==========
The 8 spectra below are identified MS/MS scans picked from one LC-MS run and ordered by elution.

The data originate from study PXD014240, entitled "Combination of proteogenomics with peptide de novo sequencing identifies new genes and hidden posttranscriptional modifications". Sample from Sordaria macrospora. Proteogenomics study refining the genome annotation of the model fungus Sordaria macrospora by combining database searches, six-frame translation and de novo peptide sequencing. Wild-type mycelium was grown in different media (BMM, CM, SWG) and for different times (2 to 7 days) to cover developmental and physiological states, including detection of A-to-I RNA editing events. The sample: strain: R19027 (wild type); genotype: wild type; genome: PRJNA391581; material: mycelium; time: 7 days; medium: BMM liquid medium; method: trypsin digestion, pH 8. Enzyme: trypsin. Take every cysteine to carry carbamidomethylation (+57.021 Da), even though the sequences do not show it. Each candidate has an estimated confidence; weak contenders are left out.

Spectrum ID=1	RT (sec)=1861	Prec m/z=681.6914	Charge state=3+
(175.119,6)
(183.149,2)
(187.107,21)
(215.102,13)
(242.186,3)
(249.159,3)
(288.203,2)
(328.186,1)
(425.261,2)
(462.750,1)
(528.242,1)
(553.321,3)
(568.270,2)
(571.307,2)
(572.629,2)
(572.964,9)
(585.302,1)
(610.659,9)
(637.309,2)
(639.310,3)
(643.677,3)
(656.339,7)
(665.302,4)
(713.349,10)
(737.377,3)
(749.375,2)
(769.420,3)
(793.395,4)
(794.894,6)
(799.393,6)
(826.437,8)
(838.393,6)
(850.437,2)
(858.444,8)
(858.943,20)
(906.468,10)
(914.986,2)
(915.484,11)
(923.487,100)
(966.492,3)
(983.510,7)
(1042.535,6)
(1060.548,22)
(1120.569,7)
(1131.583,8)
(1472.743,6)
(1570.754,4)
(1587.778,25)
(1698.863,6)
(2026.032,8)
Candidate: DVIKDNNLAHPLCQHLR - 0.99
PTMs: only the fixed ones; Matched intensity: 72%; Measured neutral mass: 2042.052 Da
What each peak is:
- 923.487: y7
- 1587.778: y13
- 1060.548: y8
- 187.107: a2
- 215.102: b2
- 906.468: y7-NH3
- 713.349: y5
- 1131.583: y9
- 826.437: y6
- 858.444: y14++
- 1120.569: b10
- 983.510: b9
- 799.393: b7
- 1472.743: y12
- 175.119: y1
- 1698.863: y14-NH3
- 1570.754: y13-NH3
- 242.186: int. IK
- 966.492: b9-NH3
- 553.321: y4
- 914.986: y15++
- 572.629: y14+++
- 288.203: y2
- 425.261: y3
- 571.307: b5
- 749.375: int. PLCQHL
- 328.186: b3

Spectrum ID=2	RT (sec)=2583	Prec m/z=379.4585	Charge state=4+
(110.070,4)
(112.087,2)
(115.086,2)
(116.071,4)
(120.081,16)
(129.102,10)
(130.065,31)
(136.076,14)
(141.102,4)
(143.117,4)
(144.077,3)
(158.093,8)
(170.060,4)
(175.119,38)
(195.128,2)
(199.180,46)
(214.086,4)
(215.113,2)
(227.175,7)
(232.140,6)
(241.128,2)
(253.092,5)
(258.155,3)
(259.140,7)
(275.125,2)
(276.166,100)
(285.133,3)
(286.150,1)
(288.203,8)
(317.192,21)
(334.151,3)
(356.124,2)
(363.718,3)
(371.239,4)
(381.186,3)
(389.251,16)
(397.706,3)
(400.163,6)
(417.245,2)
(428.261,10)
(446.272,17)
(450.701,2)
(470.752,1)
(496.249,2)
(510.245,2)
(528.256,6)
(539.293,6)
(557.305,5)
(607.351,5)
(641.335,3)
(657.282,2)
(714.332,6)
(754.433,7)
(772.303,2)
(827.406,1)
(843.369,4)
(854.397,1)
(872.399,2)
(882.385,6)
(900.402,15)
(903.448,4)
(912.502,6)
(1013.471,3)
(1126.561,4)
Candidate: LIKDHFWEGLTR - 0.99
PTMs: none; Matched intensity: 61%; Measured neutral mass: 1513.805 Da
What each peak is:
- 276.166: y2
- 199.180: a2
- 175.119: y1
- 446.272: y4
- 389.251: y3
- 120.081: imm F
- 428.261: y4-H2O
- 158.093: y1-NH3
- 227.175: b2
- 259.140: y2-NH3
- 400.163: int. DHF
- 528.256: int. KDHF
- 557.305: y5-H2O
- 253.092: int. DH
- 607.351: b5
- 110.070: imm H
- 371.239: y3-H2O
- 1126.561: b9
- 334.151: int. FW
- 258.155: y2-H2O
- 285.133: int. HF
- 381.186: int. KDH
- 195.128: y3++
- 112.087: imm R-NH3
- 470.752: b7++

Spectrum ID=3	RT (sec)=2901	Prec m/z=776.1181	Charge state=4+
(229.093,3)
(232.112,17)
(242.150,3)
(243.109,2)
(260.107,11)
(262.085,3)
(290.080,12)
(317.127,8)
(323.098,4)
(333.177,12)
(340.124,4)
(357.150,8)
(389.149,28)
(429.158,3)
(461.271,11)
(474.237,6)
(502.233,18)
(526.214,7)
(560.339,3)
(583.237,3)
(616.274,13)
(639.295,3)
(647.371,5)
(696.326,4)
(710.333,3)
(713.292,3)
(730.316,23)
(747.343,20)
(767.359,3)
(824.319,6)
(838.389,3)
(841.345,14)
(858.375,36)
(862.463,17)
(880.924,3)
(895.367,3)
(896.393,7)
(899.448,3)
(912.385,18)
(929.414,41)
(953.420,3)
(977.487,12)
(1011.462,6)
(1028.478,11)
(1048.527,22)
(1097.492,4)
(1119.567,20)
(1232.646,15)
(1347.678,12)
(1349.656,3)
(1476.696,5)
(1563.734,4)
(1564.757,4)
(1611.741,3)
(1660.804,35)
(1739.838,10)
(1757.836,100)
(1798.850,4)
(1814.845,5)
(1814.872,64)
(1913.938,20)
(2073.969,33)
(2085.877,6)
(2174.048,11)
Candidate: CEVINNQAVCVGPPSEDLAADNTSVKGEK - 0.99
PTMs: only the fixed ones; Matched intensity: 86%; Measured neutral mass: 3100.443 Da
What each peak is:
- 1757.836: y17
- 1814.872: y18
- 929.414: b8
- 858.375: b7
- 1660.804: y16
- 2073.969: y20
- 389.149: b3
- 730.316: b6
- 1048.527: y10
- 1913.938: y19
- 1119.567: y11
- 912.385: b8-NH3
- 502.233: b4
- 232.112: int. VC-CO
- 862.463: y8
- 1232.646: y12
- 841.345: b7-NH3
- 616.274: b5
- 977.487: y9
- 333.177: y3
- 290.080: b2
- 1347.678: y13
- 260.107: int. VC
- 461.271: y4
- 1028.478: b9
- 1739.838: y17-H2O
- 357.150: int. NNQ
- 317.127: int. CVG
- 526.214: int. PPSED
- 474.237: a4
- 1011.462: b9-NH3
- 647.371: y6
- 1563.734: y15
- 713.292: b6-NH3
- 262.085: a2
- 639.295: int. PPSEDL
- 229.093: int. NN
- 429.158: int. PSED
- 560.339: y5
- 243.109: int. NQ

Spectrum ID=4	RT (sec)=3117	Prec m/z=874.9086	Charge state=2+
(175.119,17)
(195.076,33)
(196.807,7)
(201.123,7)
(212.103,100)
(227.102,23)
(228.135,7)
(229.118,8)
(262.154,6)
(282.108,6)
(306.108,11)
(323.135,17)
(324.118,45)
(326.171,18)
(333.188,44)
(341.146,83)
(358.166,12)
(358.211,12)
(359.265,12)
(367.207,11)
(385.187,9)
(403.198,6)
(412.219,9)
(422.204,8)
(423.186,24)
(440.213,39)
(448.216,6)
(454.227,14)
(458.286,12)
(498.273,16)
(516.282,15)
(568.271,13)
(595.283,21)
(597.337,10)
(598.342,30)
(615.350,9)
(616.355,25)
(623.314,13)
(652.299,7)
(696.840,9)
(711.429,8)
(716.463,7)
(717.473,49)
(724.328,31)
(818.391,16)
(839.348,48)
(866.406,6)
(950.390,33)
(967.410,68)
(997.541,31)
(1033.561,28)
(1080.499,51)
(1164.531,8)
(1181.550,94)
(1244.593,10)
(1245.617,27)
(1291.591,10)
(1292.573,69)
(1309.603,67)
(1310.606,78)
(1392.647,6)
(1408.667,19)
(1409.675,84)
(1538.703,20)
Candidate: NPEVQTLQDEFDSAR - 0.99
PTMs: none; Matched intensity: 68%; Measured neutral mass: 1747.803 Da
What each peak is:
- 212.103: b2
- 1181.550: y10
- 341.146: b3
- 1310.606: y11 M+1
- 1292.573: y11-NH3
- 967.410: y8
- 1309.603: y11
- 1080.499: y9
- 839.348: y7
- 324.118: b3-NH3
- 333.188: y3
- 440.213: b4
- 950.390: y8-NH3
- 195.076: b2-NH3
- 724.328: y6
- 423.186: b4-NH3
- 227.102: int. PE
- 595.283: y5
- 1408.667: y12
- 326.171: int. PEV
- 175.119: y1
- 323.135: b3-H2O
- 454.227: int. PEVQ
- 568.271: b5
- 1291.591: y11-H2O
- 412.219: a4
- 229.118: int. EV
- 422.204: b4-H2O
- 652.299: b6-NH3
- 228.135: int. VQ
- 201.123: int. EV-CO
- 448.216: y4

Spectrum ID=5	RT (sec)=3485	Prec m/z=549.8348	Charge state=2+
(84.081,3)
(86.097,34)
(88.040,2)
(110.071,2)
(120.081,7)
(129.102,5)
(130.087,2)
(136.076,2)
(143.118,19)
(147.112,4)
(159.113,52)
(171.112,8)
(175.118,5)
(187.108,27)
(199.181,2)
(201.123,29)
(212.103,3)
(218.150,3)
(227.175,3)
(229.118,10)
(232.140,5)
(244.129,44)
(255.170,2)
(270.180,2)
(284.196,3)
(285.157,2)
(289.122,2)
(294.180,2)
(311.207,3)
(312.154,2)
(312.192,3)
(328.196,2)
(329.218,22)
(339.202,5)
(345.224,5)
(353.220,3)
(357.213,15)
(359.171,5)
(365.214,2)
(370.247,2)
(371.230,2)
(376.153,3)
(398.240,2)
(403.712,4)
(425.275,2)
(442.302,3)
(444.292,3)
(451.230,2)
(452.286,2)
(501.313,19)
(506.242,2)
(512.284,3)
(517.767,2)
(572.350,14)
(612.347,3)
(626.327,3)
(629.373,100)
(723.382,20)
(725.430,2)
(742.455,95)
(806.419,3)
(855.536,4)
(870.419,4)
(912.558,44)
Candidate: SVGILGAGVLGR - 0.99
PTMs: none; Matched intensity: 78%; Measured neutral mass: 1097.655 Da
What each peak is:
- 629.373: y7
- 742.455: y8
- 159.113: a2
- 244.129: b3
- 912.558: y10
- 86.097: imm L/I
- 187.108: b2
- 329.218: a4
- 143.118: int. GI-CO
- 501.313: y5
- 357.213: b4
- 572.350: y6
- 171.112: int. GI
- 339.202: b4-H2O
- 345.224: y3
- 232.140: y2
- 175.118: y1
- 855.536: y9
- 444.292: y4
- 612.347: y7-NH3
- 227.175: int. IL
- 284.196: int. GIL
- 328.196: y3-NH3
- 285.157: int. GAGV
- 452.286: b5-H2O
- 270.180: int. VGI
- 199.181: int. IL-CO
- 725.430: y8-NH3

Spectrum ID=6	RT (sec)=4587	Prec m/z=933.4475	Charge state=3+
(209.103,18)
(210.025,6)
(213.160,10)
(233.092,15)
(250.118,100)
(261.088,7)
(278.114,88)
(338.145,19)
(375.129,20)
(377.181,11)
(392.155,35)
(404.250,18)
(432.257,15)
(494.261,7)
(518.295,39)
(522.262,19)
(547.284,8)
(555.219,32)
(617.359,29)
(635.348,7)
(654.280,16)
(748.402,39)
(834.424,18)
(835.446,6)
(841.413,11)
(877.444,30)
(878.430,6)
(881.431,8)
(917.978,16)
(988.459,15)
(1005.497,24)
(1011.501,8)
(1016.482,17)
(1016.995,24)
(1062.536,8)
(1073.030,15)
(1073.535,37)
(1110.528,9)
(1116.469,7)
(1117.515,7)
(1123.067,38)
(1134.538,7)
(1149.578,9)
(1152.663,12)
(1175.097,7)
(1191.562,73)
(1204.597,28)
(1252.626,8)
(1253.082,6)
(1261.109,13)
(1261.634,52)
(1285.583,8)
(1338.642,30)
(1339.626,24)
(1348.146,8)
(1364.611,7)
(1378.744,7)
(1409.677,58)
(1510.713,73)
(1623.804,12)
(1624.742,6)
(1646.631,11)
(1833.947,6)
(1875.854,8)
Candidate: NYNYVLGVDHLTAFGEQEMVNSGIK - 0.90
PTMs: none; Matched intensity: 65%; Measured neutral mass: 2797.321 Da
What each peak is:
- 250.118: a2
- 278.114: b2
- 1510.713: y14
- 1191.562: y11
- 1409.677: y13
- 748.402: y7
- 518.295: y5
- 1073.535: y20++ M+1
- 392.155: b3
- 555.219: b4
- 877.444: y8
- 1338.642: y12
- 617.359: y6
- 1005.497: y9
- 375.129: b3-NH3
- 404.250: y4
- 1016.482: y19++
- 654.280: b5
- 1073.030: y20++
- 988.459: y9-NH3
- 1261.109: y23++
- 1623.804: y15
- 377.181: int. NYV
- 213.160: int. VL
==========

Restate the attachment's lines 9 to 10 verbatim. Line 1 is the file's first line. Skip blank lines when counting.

(249.159,3)
(288.203,2)